Paul Bible Study, Lesson 6.
*The next verse in Galatians continues this thought: “Now that no one is justified by the Torah before God is evident; for, ‘The righteous man shall live by faith.’” Since nobody is able to perfectly obey the Torah, and are thus under a curse, it cannot be through obedience that we are justified, otherwise everyone who ever lived would be doomed. Instead, it is through faith that the righteous live. This does not mean that Torah observance out of love for God and His word invokes a curse. The curse is upon everyone, regardless of attempts to live up to God’s standard. The only way to be free of it is to live by faith in Yeshua. A side-effect of this faith is that it will cause us to want to always live the way God wants rather than following what is right in our own eyes.
So how should we look at this situation? Let’s compare it to Christianity today. There are many different doctrines of faith within the Christian realm, each with their own doctrines. Some say that once you hold to that set of beliefs, you are “in.” Some even take this to the point of saying that once you are “in” you can never be “out” of that faith. It is a similar situation that was going on in Galatia that Paul was addressing. Gentiles were being encouraged to become legally Jewish by those who still held the belief that only someone who was legally Jewish could be justified. Paul was warning them that if they became legally Jewish, they would be held legally responsible to obey the whole Torah, because that’s what the Torah says, according to verse 10 above.
Paul goes on to say in Galatians 3:12 that the Torah is not of faith. He seems to contrast those who keep the Torah against those who live by faith. This has caused the majority of the church to shun even a hint of Torah observance. Did Paul really mean that faith and Torah observance are opposites?
Let’s look at life and death. Deuteronomy 30:19 says, “I have set before you life and death, blessing and curse. Therefore choose life.” Paul looked at these two terms, life and death, with more than just the literal meaning. For Paul, “to live” is what some would call “saved:” in other words, to attain the right to participate in the resurrection and eternal life in the Kingdom and the World to Come. So then, to “die” is what some would call “unsaved” or “lost“: in other words, to face death without hope and with dread of the final judgment. Paul did not invent these definitions, rather they were common terminology and interpretations he would have learned as a Pharisee. An example is in Leviticus 18:5, which says, “Keep my decrees and laws, for the man who obeys them will live by them. I Am the Lord.” This verse was interpreted by the well-known Torah scholar Rashi to mean that resurrection into the World to Come was granted by obeying God. So to Paul the phrase “He who practices them shall live by them” would mean that the one who obeys the commands will find eternal life through them. Because of this, relying on obedience does not come from a heart of faith. Those who are expecting to receive their justification by converting to Judaism and becoming reliant upon outward acts rather than deeds borne out of love from the heart are not truly acting in faith.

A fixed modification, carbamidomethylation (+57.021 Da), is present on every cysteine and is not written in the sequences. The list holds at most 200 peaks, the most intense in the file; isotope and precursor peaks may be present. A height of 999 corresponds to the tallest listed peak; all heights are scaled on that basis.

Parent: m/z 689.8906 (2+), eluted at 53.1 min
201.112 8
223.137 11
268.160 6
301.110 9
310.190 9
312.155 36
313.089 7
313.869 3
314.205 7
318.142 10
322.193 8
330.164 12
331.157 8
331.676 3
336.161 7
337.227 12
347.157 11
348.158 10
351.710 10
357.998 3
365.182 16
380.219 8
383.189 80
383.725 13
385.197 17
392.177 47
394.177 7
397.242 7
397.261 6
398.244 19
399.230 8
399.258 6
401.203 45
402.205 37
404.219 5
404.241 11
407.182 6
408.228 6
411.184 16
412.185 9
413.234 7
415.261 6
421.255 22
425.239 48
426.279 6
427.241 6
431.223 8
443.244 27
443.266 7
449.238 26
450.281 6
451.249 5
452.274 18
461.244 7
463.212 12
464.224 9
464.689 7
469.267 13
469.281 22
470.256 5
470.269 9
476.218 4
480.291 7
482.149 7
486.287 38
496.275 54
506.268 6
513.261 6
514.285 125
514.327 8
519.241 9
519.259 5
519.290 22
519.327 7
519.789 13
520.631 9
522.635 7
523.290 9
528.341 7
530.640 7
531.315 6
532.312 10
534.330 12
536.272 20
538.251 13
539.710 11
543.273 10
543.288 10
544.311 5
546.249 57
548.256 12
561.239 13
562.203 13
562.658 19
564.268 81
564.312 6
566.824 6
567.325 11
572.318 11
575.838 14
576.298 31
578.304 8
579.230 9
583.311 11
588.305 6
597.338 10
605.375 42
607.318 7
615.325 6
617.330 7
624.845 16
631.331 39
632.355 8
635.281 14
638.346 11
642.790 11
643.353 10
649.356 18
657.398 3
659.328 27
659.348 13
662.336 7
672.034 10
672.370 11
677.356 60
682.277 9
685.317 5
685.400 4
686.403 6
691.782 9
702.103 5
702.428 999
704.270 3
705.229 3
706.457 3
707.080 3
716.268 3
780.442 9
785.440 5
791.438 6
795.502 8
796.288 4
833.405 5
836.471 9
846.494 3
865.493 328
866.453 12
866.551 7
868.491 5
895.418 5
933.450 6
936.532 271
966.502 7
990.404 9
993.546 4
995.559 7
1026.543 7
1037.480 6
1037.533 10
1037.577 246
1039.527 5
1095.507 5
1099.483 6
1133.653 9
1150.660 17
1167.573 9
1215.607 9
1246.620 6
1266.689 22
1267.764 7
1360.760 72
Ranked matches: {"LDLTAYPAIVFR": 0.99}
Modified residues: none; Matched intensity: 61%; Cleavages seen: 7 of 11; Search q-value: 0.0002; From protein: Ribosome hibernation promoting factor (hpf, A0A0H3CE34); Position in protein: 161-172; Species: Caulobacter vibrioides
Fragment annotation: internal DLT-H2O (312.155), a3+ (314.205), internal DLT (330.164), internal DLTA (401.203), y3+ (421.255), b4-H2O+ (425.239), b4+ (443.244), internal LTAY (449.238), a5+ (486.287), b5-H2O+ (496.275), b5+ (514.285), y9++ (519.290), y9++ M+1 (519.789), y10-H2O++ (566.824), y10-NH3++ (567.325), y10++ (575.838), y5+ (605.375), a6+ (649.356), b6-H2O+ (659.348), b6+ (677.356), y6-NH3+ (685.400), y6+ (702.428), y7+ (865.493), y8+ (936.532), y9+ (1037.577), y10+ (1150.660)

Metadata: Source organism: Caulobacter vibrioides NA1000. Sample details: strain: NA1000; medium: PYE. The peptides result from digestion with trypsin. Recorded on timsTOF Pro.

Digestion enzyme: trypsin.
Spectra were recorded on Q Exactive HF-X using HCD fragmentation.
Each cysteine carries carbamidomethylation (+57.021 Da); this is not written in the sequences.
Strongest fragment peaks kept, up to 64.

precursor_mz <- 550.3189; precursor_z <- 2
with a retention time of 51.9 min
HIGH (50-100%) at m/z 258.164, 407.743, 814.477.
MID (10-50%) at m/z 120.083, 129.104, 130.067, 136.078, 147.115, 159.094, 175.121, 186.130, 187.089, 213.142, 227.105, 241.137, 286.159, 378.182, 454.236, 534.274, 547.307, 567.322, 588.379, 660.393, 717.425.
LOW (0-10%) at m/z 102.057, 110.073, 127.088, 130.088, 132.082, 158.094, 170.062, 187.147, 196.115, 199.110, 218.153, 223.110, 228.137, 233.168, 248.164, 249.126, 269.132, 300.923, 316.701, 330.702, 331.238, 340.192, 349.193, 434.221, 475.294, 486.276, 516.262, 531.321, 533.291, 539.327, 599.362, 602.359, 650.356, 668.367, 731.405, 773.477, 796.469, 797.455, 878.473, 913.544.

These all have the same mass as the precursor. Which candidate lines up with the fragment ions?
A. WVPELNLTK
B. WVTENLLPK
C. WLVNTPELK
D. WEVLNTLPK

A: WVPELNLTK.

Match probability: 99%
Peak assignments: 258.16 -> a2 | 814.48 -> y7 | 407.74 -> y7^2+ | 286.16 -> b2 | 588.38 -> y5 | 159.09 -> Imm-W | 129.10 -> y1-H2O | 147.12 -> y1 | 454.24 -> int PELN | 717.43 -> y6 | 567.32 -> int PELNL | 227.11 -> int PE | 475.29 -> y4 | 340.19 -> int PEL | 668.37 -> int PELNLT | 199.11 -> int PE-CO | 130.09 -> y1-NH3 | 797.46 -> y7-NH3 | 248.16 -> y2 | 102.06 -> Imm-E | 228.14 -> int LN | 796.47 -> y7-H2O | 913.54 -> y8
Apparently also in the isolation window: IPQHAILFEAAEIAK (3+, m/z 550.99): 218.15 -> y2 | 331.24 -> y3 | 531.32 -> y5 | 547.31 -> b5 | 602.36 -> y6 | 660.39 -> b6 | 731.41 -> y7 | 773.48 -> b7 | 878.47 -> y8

So what Paul is saying is that no one is exonerated before God by becoming legally Jewish, because the righteous will enter the World to Come by faith. Becoming legally Jewish by works of the Torah is not of faith, but the one who as a result of his faith does the commands will receive a reward in the World to Come (Luke 12:33, John 14:15, 21; 1 John 2:3-6, Romans 2:11-13).